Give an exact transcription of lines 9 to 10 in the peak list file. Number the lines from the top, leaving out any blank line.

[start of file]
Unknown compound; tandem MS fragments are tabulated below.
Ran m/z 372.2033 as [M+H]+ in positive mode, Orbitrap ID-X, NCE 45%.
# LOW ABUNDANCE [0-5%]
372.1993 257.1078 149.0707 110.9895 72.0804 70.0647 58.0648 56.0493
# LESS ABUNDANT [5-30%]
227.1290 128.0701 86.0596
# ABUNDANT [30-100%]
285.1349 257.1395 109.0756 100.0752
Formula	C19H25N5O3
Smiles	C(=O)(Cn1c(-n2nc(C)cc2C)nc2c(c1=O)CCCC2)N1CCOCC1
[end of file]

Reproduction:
Formula	C19H25N5O3
Smiles	C(=O)(Cn1c(-n2nc(C)cc2C)nc2c(c1=O)CCCC2)N1CCOCC1